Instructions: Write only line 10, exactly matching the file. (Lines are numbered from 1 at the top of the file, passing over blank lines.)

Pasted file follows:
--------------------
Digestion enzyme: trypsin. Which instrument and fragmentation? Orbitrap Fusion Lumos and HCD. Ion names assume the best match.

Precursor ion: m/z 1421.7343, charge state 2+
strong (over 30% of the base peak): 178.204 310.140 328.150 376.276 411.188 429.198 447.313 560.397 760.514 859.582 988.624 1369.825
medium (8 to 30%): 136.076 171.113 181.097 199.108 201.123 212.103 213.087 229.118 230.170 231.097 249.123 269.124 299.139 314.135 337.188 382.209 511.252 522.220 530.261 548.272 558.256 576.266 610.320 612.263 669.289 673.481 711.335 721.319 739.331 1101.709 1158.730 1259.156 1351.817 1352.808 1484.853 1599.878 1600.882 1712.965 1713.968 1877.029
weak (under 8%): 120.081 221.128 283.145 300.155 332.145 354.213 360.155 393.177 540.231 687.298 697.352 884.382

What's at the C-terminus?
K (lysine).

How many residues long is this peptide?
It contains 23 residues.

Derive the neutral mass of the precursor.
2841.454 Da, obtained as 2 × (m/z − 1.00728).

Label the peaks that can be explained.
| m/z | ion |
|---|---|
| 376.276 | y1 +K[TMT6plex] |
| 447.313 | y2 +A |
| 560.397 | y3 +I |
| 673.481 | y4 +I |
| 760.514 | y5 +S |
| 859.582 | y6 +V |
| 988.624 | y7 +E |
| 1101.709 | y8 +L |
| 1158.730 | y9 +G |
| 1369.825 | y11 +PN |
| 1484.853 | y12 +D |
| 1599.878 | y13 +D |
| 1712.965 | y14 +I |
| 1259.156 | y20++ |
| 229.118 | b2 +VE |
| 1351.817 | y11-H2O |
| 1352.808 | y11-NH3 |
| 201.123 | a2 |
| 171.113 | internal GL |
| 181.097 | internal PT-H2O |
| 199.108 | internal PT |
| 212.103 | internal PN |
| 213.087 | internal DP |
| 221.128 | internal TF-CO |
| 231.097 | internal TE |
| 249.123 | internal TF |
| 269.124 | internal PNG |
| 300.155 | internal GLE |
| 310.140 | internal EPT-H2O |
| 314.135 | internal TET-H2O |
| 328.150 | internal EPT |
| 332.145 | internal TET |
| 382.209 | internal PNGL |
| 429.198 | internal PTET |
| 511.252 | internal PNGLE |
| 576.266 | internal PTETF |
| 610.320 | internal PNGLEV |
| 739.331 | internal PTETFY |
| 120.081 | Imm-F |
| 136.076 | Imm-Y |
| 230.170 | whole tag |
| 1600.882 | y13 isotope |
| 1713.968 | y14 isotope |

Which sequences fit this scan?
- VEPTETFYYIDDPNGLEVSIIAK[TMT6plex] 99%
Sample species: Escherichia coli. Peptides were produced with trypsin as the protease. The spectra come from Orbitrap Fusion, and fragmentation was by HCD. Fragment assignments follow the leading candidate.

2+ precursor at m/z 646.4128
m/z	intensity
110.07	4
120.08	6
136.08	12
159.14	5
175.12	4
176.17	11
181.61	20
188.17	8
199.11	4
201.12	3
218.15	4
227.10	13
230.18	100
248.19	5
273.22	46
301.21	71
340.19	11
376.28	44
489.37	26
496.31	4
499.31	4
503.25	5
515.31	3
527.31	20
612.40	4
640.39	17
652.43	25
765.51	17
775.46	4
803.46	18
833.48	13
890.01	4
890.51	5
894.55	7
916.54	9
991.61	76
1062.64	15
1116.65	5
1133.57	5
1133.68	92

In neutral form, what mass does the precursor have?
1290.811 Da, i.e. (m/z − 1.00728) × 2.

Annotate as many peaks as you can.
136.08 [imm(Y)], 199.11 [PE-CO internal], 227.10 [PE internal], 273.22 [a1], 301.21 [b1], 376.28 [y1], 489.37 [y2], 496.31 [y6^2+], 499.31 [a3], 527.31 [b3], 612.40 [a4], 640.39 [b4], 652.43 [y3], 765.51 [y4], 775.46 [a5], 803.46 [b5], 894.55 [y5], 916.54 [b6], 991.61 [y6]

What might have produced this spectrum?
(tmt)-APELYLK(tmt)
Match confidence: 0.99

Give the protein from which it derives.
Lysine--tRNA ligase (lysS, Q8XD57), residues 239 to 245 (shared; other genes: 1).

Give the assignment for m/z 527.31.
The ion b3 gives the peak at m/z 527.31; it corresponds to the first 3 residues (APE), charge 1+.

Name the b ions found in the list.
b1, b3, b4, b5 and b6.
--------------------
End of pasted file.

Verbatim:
Derive the neutral mass of the precursor.